• CramerC.S.CorganJ.N.2003‘NuMex Crimson’ onionHortScience38306307

  • GarciaF.FiteA.B.1931Early grano onion culture. N.M. Agr. Expt. Sta. Bull. 193

  • HadleyB.HawkesJ.M.LibbinJ.D.2010Onion cost and return estimates 2010. New Mexico Coop. Ext. Serv. Ann. Data Rep. 202-2010

  • HawthornL.R.1944Texas grano onion. Texas Agr. Expt. Sta. Prog. Rpt. 899

  • USDA ARS National Genetic Resources Program2013aGermplasm Resources Information Network (GRIN) [online database]. National Germplasm Resources Laboratory Beltsville MD. 3 Apr. 2013. <http://www.ars-grin.gov/cgi-bin/npgs/acc/display.pl?1132550>

  • USDA ARS National Genetic Resources Program2013bGermplasm Resources Information Network (GRIN) [online database]. National Germplasm Resources Laboratory Beltsville MD. 3 Apr. 2013. <http://www.ars-grin.gov/cgi-bin/npgs/acc/obs.pl?1132550>

  • USDA ARS National Genetic Resources Program2013cGermplasm Resources Information Network (GRIN) [online database]. National Germplasm Resources Laboratory Beltsville MD. 3 Apr. 2013. <http://www.ars-grin.gov/cgi-bin/npgs/acc/display.pl?1192275>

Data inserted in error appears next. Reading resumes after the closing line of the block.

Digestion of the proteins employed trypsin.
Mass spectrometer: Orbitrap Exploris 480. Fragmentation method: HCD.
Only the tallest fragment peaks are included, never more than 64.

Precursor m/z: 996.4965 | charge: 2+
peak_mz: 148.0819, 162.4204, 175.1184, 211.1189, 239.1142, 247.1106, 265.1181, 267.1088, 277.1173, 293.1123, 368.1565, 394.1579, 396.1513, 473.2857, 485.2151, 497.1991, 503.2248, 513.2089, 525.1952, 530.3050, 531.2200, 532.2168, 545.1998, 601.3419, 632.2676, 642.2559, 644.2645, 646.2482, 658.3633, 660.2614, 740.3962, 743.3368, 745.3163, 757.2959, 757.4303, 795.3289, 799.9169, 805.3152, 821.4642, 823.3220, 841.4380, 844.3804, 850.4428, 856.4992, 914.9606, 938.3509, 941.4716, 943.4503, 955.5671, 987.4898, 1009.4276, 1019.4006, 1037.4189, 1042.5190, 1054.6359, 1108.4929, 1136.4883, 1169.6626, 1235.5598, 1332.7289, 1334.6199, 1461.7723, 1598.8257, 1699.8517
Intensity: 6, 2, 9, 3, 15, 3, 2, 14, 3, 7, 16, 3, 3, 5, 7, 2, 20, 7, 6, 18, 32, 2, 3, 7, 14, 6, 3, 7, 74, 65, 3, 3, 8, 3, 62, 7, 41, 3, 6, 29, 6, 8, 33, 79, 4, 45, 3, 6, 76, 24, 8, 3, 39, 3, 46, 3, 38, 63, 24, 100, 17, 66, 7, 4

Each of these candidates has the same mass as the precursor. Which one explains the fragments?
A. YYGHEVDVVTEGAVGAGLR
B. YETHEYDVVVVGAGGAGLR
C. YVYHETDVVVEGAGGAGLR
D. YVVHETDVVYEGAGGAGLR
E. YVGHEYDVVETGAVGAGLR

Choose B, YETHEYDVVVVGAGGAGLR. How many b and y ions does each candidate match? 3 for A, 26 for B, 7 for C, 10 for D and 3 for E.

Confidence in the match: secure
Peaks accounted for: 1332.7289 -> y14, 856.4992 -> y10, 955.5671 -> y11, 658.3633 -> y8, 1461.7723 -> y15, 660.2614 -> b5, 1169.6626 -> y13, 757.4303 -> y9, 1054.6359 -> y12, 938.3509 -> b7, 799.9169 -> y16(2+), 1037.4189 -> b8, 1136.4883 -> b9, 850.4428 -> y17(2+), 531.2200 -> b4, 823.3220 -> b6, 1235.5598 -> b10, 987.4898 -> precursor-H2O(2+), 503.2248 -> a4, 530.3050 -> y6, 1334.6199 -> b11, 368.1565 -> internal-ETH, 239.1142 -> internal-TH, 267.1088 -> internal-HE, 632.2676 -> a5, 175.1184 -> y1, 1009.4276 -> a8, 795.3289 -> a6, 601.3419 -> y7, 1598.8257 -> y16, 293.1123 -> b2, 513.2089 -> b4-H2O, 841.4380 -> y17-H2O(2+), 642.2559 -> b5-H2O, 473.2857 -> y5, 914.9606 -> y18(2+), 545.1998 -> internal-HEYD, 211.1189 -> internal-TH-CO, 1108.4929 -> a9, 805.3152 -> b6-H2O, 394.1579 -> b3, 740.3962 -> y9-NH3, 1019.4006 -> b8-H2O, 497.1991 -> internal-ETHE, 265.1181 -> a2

• USDA ARS National Genetic Resources Program2013dGermplasm Resources Information Network (GRIN) [online database]. National Germplasm Resources Laboratory Beltsville MD. 3 Apr. 2013. <http://www.ars-grin.gov/cgi-bin/npgs/acc/obs.pl?1192275>

  • USDA ARS National Genetic Resources Program2013eGermplasm Resources Information Network (GRIN) [online database]. National Germplasm Resources Laboratory Beltsville MD. 3 Apr. 2013. <http://www.ars-grin.gov/cgi-bin/npgs/acc/display.pl?1206572>

  • USDA ARS National Genetic Resources Program2013fGermplasm Resources Information Network (GRIN) [online database]. National Germplasm Resources Laboratory Beltsville MD. 3 Apr. 2013. <http://www.ars-grin.gov/cgi-bin/npgs/acc/obs.pl?1206572>